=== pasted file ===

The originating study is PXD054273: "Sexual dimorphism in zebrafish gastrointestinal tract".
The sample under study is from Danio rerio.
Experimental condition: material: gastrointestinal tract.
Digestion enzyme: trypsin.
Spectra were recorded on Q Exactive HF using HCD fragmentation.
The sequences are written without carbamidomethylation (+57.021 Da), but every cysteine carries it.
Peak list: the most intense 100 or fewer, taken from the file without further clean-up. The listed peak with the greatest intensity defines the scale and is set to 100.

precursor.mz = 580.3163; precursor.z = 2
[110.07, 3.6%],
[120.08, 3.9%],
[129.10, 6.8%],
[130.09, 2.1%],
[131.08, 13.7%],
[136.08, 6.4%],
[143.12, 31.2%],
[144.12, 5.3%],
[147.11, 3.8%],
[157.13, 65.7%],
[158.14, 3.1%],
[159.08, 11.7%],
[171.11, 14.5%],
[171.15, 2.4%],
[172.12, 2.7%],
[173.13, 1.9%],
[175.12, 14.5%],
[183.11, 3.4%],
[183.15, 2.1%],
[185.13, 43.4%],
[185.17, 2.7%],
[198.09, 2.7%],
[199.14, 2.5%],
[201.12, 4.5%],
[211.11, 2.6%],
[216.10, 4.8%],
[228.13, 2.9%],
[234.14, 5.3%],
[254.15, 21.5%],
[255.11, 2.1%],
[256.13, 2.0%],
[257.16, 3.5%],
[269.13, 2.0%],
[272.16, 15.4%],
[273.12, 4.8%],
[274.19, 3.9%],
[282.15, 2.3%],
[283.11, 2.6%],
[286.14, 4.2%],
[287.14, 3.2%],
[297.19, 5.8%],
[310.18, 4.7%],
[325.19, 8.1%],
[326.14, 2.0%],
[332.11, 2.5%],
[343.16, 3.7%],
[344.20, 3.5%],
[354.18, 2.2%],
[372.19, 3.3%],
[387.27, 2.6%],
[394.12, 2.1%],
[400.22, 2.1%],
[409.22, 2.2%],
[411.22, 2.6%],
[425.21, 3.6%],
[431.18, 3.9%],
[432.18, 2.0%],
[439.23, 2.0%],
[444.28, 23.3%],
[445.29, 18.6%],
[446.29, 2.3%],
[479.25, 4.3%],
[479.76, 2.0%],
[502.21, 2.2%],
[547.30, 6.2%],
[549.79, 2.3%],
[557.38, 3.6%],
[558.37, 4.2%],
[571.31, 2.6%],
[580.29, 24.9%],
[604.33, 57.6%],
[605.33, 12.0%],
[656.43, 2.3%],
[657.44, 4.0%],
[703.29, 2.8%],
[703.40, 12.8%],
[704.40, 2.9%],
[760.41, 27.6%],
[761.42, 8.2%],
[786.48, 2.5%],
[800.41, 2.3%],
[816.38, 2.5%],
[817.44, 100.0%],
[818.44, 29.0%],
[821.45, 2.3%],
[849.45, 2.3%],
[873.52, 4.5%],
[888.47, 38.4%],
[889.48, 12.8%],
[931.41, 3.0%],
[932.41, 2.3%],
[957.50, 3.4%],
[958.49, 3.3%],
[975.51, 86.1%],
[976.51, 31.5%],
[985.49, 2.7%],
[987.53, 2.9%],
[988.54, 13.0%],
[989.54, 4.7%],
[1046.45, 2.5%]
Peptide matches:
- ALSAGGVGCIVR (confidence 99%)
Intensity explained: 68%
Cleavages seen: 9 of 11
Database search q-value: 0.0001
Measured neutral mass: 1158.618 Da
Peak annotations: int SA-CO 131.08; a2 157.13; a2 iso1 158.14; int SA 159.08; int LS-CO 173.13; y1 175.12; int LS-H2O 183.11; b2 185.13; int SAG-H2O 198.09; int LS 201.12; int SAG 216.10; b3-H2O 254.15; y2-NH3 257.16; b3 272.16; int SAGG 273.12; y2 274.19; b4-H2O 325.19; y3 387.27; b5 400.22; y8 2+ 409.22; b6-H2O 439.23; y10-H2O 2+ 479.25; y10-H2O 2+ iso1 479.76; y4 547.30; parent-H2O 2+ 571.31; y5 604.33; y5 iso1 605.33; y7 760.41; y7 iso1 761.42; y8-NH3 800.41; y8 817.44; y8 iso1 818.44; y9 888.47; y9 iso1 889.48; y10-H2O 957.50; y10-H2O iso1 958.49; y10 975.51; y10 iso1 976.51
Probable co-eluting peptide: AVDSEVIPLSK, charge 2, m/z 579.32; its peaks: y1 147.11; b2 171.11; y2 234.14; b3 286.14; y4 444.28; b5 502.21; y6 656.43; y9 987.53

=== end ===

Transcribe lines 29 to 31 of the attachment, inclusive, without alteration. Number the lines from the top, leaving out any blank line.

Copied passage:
[185.17, 2.7%],
[198.09, 2.7%],
[199.14, 2.5%],